Talk Isn’t Cheap

Accountability Communication Personal leadership


Key Point: Learning how to listen and talk to each other is a life long requirement. It requires focus, thoughtful skill development and the mindset, that face-to-face, voice-to-voice conversation is essential to relationship development. An experienced colleague of mine, who has had a very successful executive career, mused to me the other day; “so many of the challenges I was dealing with last week could have been avoided by having conversations with people rather than using the ubiquitous email. If I had a blog, I would blog about the need for everyone to talk more and use email less… It could be a topic for one of your blogs, Lorne?” Ok… Jill… Here it is:

The foundation of successful “talk” starts in childhood. Decades of research shows that parents of all backgrounds do not need to buy expensive educational toys, digital devices and chauffeur their kids to enrichment classes to give them an edge. What they need to do with their children is much simpler: TALK!! But of course, the quality of these discussions counts too. A study conducted by researchers at the UCLA School of Public Health (published in the journal Pediatrics), found that two-way adult-child conversations were six times as potent in promoting language development as interludes in which the adult did all the talking.

Notice the phrase “two-way.” Well, the competence from relentlessly developing effective two-way conversation needs to be continuous. It is instructive to me that two leading companies Quicken and Zappos, prioritize two-way communication while bringing all new employees on board. They do not and cannot assume that their new hires come equipped to know how to constructively talk. Wow! The lead content of the leadership development initiative at the company I work for is called “Conversations!” Why? As Susan Scott has famously noted, “Conversation is the relationship and the relationship is the conversation.” One key to effective leadership is the ability to have crucial conversations and develop relationships.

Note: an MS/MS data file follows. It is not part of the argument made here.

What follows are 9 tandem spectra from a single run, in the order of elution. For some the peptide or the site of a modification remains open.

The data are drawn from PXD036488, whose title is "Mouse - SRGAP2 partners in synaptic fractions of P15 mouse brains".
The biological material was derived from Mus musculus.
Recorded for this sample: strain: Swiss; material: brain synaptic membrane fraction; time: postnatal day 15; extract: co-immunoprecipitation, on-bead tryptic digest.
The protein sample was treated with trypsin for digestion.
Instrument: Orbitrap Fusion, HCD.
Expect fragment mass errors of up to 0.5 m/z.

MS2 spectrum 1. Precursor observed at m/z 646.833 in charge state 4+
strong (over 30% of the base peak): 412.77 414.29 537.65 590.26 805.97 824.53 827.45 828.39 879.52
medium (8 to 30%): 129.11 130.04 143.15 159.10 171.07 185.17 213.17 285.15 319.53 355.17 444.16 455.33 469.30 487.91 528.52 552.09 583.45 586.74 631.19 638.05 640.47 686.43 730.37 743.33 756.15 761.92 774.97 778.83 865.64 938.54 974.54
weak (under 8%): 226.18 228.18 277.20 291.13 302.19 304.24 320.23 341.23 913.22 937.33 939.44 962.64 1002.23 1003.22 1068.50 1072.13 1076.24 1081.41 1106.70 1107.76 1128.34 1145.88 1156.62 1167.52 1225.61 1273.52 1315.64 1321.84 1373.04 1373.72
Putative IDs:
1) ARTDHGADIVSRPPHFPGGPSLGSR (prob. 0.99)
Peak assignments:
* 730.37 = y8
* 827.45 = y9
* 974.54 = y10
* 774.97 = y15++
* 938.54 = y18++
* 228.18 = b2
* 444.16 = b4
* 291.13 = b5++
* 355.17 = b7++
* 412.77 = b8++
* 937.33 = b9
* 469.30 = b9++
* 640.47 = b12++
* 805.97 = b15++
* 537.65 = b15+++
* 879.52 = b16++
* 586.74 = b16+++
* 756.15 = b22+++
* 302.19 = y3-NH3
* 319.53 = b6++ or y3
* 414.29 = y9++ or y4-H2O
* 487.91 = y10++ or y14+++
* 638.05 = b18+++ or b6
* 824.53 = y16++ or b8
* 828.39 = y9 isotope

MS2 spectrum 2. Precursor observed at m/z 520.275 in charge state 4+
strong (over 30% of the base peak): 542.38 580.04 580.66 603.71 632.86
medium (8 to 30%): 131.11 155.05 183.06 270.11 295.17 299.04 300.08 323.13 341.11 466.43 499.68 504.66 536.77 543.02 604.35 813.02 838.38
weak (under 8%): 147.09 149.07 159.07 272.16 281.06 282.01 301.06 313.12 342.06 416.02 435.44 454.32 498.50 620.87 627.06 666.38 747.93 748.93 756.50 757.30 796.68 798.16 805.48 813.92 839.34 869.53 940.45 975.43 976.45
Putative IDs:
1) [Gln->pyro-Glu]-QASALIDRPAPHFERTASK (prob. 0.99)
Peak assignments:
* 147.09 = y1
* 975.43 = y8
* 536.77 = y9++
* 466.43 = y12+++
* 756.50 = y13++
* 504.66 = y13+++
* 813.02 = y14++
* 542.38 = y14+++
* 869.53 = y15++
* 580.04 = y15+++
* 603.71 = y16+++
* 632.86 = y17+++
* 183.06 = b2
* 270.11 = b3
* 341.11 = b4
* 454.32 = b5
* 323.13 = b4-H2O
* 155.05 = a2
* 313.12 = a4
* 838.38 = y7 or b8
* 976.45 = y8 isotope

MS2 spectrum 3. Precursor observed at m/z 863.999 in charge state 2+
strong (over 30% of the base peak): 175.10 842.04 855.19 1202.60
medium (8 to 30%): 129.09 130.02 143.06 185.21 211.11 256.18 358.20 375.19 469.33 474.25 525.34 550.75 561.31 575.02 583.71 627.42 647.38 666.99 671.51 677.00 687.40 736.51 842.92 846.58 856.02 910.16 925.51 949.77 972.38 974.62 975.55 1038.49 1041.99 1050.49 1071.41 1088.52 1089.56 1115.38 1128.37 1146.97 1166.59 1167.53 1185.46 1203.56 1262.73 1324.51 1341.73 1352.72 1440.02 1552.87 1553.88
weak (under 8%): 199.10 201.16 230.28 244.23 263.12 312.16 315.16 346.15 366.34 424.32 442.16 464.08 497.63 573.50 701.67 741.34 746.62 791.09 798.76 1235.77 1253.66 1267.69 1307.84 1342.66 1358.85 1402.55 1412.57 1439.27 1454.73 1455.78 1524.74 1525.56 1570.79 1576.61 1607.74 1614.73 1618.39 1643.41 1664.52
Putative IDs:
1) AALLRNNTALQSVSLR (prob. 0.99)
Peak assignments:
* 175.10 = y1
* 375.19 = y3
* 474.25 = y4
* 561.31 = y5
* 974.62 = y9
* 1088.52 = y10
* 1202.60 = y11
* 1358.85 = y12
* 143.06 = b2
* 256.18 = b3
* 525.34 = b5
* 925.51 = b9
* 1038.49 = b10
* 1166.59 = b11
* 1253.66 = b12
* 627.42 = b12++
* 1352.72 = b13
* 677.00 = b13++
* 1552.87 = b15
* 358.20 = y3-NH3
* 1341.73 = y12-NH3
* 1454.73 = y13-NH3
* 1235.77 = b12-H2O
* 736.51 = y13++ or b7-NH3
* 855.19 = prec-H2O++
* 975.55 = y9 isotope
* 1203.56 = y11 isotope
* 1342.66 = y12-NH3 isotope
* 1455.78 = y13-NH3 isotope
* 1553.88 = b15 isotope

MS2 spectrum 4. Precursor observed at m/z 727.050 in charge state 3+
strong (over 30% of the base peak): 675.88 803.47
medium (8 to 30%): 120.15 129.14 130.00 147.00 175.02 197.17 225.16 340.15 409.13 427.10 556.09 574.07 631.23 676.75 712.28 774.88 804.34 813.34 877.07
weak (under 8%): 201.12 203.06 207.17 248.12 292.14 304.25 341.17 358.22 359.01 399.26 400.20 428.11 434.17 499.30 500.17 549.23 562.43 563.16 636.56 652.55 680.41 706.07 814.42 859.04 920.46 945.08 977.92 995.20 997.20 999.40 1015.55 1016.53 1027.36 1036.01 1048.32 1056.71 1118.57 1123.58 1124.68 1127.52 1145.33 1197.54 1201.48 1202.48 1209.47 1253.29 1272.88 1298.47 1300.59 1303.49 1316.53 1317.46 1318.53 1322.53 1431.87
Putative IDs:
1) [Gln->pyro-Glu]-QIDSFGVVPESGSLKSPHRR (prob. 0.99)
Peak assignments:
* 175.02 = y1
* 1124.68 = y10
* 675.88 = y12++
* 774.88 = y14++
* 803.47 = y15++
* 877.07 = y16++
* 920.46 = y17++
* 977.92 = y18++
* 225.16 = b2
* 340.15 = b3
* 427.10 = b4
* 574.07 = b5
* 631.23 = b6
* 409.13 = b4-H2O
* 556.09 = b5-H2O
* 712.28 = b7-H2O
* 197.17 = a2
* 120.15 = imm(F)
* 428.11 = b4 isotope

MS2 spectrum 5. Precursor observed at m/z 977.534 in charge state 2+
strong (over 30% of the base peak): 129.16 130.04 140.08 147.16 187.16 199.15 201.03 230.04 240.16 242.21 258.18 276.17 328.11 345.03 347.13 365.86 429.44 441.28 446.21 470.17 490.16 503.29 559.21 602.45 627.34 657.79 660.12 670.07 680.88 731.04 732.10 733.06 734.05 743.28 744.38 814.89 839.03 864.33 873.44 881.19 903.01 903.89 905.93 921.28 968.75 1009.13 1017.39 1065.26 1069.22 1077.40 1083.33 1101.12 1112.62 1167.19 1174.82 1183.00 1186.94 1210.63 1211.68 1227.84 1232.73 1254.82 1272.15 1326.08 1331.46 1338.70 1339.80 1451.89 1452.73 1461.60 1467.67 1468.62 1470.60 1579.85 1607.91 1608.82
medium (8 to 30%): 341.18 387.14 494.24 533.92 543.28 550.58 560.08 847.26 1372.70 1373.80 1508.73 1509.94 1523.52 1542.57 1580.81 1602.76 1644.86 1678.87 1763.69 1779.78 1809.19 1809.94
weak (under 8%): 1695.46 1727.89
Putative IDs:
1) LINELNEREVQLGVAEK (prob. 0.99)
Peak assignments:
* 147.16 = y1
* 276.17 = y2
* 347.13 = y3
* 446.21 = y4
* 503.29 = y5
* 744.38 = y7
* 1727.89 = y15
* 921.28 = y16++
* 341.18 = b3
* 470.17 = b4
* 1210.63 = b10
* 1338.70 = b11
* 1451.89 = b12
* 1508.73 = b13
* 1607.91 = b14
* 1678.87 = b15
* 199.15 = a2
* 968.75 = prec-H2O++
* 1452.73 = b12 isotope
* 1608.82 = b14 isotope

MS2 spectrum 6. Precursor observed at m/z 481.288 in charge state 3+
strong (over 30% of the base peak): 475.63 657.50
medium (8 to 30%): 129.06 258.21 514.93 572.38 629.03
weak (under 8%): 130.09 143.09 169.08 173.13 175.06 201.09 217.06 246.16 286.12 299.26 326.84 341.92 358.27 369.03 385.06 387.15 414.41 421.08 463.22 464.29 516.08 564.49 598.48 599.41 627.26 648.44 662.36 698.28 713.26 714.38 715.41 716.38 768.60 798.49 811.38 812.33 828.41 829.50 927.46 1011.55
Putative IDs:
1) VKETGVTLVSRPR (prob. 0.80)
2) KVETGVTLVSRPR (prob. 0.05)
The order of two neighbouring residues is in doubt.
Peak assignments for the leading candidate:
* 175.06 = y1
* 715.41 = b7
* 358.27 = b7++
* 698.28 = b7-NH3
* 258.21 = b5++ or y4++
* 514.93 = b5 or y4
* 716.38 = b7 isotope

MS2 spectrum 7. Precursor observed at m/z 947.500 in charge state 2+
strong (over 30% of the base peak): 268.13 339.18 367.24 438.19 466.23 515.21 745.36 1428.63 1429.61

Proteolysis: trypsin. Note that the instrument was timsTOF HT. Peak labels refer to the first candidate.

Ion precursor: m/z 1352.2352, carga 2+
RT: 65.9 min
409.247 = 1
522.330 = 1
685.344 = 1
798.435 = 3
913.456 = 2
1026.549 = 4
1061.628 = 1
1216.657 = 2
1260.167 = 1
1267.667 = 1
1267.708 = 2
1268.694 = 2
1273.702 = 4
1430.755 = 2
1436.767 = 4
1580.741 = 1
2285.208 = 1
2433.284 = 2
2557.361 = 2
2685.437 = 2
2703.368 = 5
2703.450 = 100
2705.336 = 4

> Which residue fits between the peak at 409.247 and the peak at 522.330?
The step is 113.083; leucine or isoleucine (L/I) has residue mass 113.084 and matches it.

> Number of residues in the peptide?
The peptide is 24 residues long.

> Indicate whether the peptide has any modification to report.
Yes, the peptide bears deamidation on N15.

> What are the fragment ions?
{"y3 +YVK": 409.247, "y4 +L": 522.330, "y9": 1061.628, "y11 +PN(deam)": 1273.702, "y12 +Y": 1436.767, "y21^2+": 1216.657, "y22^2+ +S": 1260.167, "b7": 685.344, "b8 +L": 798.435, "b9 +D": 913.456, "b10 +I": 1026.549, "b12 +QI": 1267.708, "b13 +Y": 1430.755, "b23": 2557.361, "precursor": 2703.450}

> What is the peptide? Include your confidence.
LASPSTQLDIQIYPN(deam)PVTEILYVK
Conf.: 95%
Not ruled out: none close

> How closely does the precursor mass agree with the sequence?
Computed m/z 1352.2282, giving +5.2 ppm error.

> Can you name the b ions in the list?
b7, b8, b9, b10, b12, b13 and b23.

Character Moves:

  1. How have you improved your skills or ability to have a two-way conversation recently? Are you more equipped to take on any challenging discussion? What framework or model do you use? Or do you just “wing it” because you assume everyone just knows how to ” talk?” As an example, I’m going to watch the video below: “How to Speak so that People Want to Listen.”
  1. Please STOP hiding behind or inappropriately using email and/or texting. They are typically NOT effective tools for problem solving, creating, or meaningful relationship development. With platforms like Skype, FaceTime , and many other video oriented options, we can have more face-to-face interaction, even at a distance. More listening, and talking… Less email trails that can waste time and result in a relationship deficit. 
  1. Remember if we really value a relationship, we have to invest in talking to each other: That simple AND complex. Right, Jill? 

Watch this video and just talk in the Triangle,



One Millennial View: No one needs to remind me that my iPhone is used less as a “telephone” than anything else… 90 percent of my correspondence is text based, and that’s how I prefer it. Except, there are situations we’ve all been in when tone is ever so important. Unless you’re dead sure how someone is phrasing something, or knows the cadence of your own voice (which implies you likely spend enough face-to-face time anyways where you’re on that level), a call is never a bad idea when communicating something where “tone” could be misunderstood. Heck, iMessage can even record and text audio messages now with the push of a button… Let’s avoid getting caught in the tone-trap, they don’t have an emoji for “digging yourself out of a hole” yet. I would know.

– Garrett

Edited and published by Garrett Rubis